Mona Golabek’s Holocaust-themed ‘The Pianist of Willesden Lane.’

07/30/2014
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If anyone believes in the healing and redemptive properties of music, it is pianist Mona Golabek. Her new play, “The Pianist of Willesden Lane” traces the harrowing story of her mother’s escape from the Nazis on the Kindertransport and the rebuilding of her life in London, on the way to a concert music career. It opened last week in Midtown; Charles Isherwood of The New York Times calls it “deeply affecting,” noting that the play is “packed with startling setbacks … and equally dramatic triumphs.”

Mona Golabek in “The Pianist of Willesden Lane.” Cynthia N. Olkie

Now You See Her…

07/15/2014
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Is the border between life and death more permeable than we imagine? In Patrick Emile’s new musical, “As We Lie Still,” a Jewish magician in Jazz Age New York performs a shocking, mind-bending trick every night on stage — until the fateful night when the trick fails, and his life and career are changed forever. “As We Lie Still” is running at the New York Musical Theatre Festival (NYMF) in Midtown.

Patrick Emile’s “As We Lie Still” investigates the border between life and death. Courtesy of Patrick Emile

Channeling Lenny

Hershey Felder’s one-man show about ‘Maestro’ Leonard Bernstein.

07/09/2014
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He captivated a nation with the power of classical music, but failed in his lifelong ambition to become a major composer in his own right. With an outsize talent, and an ego to match, Leonard Bernstein led millions to an understanding and appreciation of classical music. Now, pianist Hershey Felder channels the great musician in “Maestro,” a performance at Town Hall next Thursday night. When it ran last month in Northern California, critic Robert Hurwitt of the San Francisco Chronicle called the 100-minute show a “blend of biography, humor, piano virtuosity, pathos and musical appreciation.”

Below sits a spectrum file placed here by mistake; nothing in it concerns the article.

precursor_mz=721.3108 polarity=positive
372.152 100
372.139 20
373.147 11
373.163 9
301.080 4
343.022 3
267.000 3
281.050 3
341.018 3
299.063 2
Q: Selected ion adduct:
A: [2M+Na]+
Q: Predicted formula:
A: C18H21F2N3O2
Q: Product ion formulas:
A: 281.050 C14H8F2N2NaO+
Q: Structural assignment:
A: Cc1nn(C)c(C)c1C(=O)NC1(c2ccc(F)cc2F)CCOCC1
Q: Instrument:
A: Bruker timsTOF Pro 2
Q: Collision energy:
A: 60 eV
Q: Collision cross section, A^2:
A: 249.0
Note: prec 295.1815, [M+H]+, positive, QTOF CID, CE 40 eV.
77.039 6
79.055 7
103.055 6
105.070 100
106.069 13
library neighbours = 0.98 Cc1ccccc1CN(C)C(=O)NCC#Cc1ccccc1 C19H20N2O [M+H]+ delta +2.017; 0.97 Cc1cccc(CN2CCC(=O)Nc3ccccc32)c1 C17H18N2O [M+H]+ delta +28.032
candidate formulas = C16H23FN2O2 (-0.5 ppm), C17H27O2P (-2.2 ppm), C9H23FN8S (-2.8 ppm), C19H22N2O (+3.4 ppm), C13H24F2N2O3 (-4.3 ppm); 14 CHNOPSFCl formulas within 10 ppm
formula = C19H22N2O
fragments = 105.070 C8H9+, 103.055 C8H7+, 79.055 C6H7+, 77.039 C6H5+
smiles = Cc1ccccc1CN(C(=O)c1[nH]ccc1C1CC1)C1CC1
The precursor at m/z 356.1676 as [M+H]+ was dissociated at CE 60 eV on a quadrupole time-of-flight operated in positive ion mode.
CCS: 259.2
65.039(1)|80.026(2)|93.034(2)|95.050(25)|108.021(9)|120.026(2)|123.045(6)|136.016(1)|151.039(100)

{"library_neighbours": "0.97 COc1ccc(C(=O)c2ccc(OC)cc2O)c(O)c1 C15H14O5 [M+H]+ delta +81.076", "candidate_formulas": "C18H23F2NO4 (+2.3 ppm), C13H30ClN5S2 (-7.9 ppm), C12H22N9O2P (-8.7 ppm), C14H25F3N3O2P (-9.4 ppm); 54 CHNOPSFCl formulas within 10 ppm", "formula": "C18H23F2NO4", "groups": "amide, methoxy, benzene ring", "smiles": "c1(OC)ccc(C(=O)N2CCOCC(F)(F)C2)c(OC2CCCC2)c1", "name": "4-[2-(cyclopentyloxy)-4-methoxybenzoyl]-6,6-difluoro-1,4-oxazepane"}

Hershey Felder as Leonard Bernstein in "Maestro." Michael Lamont

Now You See Her…

For a Jewish magician in Jazz Age New York, a trick goes awry.

07/09/2014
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Is the border between life and death more permeable than we imagine? In Patrick Emile’s new musical, “As We Lie Still,” a Jewish magician in Jazz Age New York performs a shocking, mind-bending trick every night on stage — until the fateful night when the trick fails, and his life and career are changed forever. “As We Lie Still” premieres July 14 at the New York Musical Theatre Festival (NYMF) in Midtown.